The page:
By Matt Petrillo

PHILADELPHIA (CBS) — President Donald Trump received a warm welcome at Lincoln Financial Field for his third appearance at the annual Army-Navy game Saturday despite all of the controversy surrounding his administration. But his arrival did see some protests as some called for Trump to step down.

But for thousands of people, Saturday was about cheering on the country — no matter what team you were rooting for.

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Trump, wearing a “Keep America Great” hat, officiated the coin toss on Saturday afternoon at the Linc for the Army-Navy game.

The game capped off what Trump called a “wild week,” which saw big developments in the impeachment inquiry — something on the minds of many at the game.

“It’s a lot of bologna,” Leon Sobczak, of Belmar, New Jersey, said. “I don’t believe any of it. I support my president.”

“I think it’s nice the president’s here,” Megan Forrestal, from North Carolina, said.

“He’s doing a great job for the country. In my opinion, we could overlook the little, minor things in order to get the country back on track,” Edwin Alicea, of Vineland, New Jersey, said.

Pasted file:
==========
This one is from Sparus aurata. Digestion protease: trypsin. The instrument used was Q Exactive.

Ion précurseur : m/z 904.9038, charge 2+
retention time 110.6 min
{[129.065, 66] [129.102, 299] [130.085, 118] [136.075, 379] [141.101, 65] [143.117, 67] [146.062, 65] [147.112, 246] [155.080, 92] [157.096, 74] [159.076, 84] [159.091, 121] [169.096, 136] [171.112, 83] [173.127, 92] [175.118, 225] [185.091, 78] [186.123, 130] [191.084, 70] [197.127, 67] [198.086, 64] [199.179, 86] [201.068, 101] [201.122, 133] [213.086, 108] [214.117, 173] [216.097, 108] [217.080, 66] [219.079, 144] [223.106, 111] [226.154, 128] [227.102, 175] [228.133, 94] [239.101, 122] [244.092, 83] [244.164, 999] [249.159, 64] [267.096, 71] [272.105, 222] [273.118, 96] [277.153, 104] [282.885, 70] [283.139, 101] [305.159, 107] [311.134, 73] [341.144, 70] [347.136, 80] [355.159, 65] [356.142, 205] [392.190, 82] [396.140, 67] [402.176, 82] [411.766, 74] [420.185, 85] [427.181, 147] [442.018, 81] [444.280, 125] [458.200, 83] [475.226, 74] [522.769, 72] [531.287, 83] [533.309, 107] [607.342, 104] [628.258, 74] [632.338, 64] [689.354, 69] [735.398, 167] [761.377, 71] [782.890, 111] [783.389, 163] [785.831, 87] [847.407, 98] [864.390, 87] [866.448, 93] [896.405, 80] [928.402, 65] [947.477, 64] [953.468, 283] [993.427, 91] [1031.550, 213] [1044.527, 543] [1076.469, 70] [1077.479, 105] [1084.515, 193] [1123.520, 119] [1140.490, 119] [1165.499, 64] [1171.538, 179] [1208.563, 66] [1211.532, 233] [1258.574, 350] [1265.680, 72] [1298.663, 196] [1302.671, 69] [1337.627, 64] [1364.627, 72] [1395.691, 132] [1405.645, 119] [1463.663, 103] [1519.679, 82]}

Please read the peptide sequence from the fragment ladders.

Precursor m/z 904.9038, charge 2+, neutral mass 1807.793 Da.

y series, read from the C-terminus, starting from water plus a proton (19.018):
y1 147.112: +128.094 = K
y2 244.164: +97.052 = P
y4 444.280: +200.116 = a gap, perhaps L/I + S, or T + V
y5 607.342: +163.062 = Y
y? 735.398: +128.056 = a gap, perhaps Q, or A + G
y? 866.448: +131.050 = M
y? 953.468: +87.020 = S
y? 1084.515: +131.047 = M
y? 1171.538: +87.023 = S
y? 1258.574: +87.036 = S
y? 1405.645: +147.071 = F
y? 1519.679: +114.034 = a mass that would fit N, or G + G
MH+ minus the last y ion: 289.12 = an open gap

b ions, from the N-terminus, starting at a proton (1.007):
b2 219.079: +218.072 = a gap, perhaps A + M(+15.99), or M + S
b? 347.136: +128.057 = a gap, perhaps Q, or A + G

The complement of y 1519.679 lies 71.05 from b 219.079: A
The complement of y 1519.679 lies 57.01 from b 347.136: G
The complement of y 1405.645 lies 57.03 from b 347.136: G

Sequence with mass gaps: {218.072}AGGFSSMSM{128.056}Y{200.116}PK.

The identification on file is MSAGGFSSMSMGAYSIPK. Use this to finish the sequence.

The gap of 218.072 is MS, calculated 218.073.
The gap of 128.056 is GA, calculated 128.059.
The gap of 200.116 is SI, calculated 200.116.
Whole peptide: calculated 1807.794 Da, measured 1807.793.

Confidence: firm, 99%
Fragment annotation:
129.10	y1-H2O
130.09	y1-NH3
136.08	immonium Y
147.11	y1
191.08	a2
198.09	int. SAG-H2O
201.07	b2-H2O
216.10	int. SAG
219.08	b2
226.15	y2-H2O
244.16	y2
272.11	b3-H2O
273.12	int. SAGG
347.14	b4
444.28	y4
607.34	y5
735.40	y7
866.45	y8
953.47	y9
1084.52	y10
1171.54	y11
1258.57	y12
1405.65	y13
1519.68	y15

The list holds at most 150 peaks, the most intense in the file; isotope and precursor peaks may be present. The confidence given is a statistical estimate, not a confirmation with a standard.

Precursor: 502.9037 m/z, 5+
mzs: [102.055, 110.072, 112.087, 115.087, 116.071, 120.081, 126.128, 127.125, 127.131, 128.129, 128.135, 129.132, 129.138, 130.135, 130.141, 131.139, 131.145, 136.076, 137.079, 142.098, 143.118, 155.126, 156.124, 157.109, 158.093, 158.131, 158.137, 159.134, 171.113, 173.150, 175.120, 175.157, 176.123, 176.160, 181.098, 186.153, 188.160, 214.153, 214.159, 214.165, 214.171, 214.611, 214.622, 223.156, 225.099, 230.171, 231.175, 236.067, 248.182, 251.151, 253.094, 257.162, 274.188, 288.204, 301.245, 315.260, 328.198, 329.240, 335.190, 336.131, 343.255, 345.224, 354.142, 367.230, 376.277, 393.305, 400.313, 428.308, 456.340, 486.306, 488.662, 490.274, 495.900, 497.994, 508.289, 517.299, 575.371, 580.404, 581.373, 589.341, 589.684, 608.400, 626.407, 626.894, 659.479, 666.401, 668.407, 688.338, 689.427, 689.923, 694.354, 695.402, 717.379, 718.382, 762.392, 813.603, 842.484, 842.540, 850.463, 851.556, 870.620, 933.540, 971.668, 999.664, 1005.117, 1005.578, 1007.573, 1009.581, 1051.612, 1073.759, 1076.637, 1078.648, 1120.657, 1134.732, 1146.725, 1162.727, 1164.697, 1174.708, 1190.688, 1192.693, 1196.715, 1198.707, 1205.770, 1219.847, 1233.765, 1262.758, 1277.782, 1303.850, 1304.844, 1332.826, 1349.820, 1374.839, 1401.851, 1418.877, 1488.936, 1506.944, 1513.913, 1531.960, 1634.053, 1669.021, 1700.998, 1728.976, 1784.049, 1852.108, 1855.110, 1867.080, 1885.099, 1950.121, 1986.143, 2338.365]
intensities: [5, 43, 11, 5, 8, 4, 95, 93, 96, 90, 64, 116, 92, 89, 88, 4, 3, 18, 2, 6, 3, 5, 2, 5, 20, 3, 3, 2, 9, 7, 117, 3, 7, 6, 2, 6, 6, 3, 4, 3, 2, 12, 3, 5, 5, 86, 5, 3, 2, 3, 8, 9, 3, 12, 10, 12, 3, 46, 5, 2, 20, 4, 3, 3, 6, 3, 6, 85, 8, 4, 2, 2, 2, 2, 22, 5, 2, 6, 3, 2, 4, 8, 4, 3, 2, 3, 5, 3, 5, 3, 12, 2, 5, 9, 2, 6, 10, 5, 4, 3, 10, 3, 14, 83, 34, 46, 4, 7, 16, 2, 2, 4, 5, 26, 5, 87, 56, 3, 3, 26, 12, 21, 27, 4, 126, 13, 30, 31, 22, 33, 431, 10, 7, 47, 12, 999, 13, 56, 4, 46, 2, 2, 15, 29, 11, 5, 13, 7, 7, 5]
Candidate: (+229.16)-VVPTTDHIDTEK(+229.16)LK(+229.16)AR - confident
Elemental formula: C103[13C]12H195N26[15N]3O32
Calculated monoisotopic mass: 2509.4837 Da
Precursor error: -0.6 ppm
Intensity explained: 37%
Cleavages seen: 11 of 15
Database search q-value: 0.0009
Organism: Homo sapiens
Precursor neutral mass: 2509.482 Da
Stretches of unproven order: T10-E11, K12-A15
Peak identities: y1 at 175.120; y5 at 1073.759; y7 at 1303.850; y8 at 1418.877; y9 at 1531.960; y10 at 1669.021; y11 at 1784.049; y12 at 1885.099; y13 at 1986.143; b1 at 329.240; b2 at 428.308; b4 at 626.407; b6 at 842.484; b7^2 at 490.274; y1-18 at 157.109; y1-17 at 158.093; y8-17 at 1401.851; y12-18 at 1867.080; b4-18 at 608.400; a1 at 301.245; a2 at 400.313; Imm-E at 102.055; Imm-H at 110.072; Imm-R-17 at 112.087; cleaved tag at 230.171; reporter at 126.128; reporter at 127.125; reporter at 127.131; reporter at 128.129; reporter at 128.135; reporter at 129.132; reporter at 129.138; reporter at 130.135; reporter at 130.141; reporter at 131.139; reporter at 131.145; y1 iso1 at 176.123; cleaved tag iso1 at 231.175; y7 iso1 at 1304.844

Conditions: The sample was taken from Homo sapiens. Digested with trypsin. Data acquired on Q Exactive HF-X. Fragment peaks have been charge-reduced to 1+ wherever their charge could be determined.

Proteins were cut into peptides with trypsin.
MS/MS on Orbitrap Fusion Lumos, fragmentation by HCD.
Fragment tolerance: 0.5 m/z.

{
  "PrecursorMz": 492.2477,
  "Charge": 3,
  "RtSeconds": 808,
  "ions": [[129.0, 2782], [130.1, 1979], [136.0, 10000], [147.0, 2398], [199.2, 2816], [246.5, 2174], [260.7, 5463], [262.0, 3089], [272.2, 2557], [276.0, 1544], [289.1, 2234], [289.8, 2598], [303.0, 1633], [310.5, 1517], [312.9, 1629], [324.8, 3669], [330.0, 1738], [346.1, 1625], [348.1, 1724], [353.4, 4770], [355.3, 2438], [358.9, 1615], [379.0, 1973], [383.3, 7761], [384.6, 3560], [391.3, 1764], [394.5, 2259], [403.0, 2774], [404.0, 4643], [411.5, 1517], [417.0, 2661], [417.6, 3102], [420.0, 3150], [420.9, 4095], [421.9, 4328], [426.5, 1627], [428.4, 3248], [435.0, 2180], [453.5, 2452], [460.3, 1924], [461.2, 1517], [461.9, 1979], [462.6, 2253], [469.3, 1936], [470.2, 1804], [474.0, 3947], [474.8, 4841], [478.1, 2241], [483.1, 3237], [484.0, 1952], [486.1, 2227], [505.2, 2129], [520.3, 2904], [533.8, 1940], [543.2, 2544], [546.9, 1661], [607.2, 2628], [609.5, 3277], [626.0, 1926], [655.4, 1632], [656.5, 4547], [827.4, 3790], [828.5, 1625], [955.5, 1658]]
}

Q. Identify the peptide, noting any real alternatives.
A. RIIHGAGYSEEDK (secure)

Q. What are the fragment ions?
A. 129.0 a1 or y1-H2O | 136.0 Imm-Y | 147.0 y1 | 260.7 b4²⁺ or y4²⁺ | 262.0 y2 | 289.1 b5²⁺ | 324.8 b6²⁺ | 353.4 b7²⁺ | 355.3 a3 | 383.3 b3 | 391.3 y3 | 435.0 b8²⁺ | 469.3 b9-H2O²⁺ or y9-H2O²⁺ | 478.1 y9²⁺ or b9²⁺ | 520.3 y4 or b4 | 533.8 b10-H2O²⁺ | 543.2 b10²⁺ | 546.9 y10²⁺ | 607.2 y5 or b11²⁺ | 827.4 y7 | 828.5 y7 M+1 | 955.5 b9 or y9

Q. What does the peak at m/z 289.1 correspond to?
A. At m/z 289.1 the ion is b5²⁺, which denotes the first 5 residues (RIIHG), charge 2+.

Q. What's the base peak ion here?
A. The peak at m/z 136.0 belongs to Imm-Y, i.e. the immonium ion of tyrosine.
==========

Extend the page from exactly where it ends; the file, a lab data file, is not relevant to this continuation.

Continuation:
On Friday, the House Judiciary Committee voted to advance two articles of impeachment, including abuse of power and obstruction of Congress.

Now the articles move to the floor for a full House vote, which is expected to happen next week.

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While the game was happening, protesters in Rittenhouse Square called for Trump and Vice President Mike Pence to step down.

“This is a regime that is shredding the rule of law, criminalizing dissent, separating children from their parents,” RefuseFascism organizer Sam Goldman said.

(Credit: CBS3)

Back at the game and amid the cheers, Trump sat on the Army side of the Linc for one half and the Navy side for the other, as is the tradition.

As some fans pointed out, Saturday’s game is not about politics.

“It’s so much bigger than everything going on in Washington,” Courtney Knichel, of Maryland, said. “It’s about the United States of America and everything we stand for.”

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Trump is the 10th sitting president to attend the Army-Navy game, a tradition Theodore Roosevelt started in 1901.